Cycling in Switzerland
By Lara Dunn | Saturday, December 26, 2009 8.00am
The iconic peaks of the Bernese Oberland on the Alpine Bike mountain bike route Lara Dunn
Many countries have national cycle trails, and some are even well signposted and easy to use. Few are as all-encompassing, user-friendly, inviting and ambitious as the Switzerland Mobility network of trails. BikeRadar takes a look at this small country with a big choice of cycle routes.
Switzerland Mobility was conceived to provide signposted and easy-to-use trails across Switzerland for walkers, cyclists, canoeists and even inline skaters, be they multi-day tourists or those looking for an easy single day ride. It has resulted in a huge network of national and regional trails that offers something for everyone.
There are nine national multi-day routes for touring cyclists and three for mountain bikers, plus 55 regional cycle trails and 14 regional off-road routes. Some 95 percent of the ‘cycle’ routes and almost 100 percent of the ‘mountain bike’ routes are free of motorised traffic.
For independent cyclists, it’s simply a case of turning up with your bike, having availed yourself of the great Swiss train system and picked up a route map (although the signposts are so comprehensive you'll rarely need it), and off you go. By using the suggested itineraries at www.schweizmobil.ch, it’s easy to plan a route and organise accommodation along the way, whatever your budget or preference.
Luggage carrying on the ‘mountain bike’ routes is limited to use of a beam rack or rucksack, since the trails can be variable, with sections of technical and narrow singletrack. The ‘cycle’ routes are aimed at everyone from leisure cyclists to committed tourers, with most being best suited to a touring or hybrid type bike rather than a dedicated road bike. Roadies, however, can enjoy the 485km undulating Alpine Panorama Route 4, or the Alpine Passes Tour, both of which are fully surfaced.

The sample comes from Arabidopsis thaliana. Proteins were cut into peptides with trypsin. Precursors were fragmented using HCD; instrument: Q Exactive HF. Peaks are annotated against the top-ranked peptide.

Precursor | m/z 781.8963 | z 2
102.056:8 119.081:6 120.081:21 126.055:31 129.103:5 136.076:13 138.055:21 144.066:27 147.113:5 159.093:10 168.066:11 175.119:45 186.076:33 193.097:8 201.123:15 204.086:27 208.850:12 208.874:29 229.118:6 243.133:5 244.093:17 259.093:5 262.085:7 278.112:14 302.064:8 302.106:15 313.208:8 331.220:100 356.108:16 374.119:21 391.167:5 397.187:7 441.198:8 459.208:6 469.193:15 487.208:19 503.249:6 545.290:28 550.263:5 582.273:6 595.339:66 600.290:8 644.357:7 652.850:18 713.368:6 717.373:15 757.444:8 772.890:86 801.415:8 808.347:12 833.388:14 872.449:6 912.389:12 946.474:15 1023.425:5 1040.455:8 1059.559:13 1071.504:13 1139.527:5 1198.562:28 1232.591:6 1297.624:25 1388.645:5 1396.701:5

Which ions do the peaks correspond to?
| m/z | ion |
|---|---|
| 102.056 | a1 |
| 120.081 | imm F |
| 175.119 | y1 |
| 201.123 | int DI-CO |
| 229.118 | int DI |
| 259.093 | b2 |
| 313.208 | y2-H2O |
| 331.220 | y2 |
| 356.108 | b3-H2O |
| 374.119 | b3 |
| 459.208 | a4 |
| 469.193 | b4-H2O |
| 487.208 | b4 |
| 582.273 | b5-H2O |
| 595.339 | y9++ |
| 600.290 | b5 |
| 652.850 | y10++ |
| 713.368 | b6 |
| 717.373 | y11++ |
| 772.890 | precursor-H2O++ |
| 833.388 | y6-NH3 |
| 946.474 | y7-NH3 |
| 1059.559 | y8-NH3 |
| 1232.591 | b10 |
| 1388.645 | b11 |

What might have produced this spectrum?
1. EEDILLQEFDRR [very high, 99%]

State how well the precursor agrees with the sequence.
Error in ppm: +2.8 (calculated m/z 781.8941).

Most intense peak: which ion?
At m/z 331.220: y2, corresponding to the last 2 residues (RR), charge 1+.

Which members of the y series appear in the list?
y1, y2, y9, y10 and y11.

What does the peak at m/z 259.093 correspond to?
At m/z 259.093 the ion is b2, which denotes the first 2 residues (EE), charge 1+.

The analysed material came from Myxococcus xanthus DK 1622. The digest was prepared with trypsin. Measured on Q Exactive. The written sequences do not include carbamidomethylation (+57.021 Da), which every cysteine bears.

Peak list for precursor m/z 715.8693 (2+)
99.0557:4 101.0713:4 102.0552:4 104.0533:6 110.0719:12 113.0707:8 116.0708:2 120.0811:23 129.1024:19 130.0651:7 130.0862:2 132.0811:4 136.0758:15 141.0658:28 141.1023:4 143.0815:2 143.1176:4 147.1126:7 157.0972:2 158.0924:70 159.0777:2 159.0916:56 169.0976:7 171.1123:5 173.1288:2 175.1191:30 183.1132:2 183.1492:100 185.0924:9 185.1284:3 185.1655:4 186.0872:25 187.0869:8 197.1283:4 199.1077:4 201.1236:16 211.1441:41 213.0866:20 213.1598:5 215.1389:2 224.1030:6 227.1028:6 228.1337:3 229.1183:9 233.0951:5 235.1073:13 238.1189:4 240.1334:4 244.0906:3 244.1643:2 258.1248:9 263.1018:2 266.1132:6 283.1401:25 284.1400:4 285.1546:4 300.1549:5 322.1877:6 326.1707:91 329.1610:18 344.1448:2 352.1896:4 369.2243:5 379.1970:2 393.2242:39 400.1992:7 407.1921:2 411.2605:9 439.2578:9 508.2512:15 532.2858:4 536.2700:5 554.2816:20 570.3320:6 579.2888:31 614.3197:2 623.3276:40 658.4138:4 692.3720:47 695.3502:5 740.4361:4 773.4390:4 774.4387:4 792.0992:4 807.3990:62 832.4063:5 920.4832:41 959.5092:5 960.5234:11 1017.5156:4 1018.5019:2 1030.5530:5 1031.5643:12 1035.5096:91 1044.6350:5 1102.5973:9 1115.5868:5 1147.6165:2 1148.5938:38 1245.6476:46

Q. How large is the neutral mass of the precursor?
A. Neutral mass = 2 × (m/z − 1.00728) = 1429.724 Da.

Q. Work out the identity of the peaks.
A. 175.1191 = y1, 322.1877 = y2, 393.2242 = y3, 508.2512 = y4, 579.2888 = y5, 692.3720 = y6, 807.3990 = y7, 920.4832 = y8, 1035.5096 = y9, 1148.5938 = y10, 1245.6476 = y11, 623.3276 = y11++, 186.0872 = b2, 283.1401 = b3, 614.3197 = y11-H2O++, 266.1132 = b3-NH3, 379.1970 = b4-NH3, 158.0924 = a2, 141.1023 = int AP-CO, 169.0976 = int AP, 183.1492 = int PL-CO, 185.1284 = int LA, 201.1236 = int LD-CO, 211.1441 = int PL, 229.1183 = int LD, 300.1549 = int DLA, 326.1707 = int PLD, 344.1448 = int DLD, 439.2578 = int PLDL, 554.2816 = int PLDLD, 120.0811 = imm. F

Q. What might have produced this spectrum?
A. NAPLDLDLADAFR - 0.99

For those who would rather not have to carry their own kit, Switzerland Mobility work hand-in-hand with a company called SwissTrails who can arrange for a greater or lesser degree of support, varying from simply transferring luggage each day to booking accommodation, arranging bike hire or even masterminding the whole holiday.
The website for Switzerland Mobility is as comprehensive as the trail system itself, giving a brief overview of each route before offering more in-depth day-to-day itinerary details and a route profile with height gains, grading for difficulty, public transport recommendations and information on accommodation along the way. There is also information on bike shops, points of interest and possible route variations.
Maps of each route are available to view on the website, and can be printed at 1:200,000 scale, in sections. Full maps are available via a link to an online Swiss bookshop, as are detailed guidebooks to each route, although currently only Aare Route 8, Lakes Route 9 and Alpine Bike Route (MTB) 1 are available in English.
Each of the routes has its own character and fitness requirements. Some, like the Alpine Bike Route 1 (mountain bike) and the Graubunden Route, are not for the faint hearted, with plenty of long climbs and descents and/or tricky conditions to contend with. These offer alpine passes to try your hand at, jaw dropping scenery and a guaranteed lung and leg workout every day. Other routes, such as the Mittelland Route 5, from Lake Constance (Bodensee) to Lake Geneva, are graded as easy, with little in the way of height change or challenging trail conditions.
Routes vary in length, but most take between seven and 10 days, with suggested stage lengths being about right. Each stage could be treated as a linear day ride, easily joined up by train. If it still looks too much like hard work, you can even hire an electric bike!
National Cycle Touring Routes
1 Rhone Route, 320km, 7 stages
2 Rhine Route, 430km, 9 stages
3 North-South Route, 365km, 8 stages
4 Alpine Panorama Route, 485km, 8 stages
5 Mittelland Route, 370km, 7 stages
6 Graubunden Route, 152km, 4 stages or 128km, 3 stages
7 Jura Route, 280km, 6 stages
8 Aare Route, 305km, 7 stages
9 Lakes Route, 505km, 10 stages
National Mountain Bike Routes
1 Alpine Bike, 665km, 16 stages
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2 Panorama Bike, 455km, 14 stages
3 Jura Bike, 355km, 9 stages
If you’re bringing your own bike, travel within Switzerland is easy. The vast majority of trains will accept bikes, as long as there is space. It’s worth checking the relevant pages on the SBB website for details on individual services though, just in case.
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